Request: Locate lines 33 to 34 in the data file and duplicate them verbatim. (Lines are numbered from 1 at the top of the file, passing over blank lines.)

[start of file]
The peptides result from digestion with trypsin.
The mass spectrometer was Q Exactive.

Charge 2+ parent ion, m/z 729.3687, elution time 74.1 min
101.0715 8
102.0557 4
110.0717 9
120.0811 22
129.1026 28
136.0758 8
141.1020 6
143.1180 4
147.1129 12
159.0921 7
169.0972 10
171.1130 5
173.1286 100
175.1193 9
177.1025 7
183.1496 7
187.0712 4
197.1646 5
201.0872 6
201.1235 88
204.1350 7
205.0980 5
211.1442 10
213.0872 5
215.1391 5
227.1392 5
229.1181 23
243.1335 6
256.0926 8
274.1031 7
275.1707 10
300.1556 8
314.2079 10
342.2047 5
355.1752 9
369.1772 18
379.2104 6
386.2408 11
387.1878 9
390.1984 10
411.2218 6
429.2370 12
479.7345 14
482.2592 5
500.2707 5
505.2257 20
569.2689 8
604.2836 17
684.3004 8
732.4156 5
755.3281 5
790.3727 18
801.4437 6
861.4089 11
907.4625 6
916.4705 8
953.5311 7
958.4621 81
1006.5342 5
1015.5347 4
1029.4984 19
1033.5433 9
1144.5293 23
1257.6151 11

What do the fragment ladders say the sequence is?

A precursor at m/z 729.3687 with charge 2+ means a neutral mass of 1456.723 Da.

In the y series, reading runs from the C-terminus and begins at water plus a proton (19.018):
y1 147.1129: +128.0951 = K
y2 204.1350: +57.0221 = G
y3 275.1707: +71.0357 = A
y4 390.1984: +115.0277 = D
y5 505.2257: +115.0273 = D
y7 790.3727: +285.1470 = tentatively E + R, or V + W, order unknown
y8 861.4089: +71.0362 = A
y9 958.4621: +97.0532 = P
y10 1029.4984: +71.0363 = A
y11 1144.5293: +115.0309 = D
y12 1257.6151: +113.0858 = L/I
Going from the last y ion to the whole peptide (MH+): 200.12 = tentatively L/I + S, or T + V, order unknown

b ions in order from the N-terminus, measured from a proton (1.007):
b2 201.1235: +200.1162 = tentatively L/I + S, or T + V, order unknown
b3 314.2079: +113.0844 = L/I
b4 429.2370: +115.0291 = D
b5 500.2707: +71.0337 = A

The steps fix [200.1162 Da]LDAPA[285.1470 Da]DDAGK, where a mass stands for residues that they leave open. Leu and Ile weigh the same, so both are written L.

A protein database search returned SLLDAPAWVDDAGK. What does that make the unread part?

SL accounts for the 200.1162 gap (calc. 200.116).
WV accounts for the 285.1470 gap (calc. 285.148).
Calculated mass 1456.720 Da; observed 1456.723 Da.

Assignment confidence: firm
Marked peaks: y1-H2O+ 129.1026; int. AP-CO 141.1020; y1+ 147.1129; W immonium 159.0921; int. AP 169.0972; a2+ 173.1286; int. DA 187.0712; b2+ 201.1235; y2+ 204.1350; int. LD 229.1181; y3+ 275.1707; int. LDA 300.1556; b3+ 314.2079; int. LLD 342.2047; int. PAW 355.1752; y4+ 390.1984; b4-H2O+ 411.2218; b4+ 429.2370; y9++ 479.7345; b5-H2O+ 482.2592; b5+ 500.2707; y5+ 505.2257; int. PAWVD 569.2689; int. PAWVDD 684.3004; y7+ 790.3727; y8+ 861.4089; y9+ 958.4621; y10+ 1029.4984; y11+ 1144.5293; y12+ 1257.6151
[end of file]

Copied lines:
274.1031 7
275.1707 10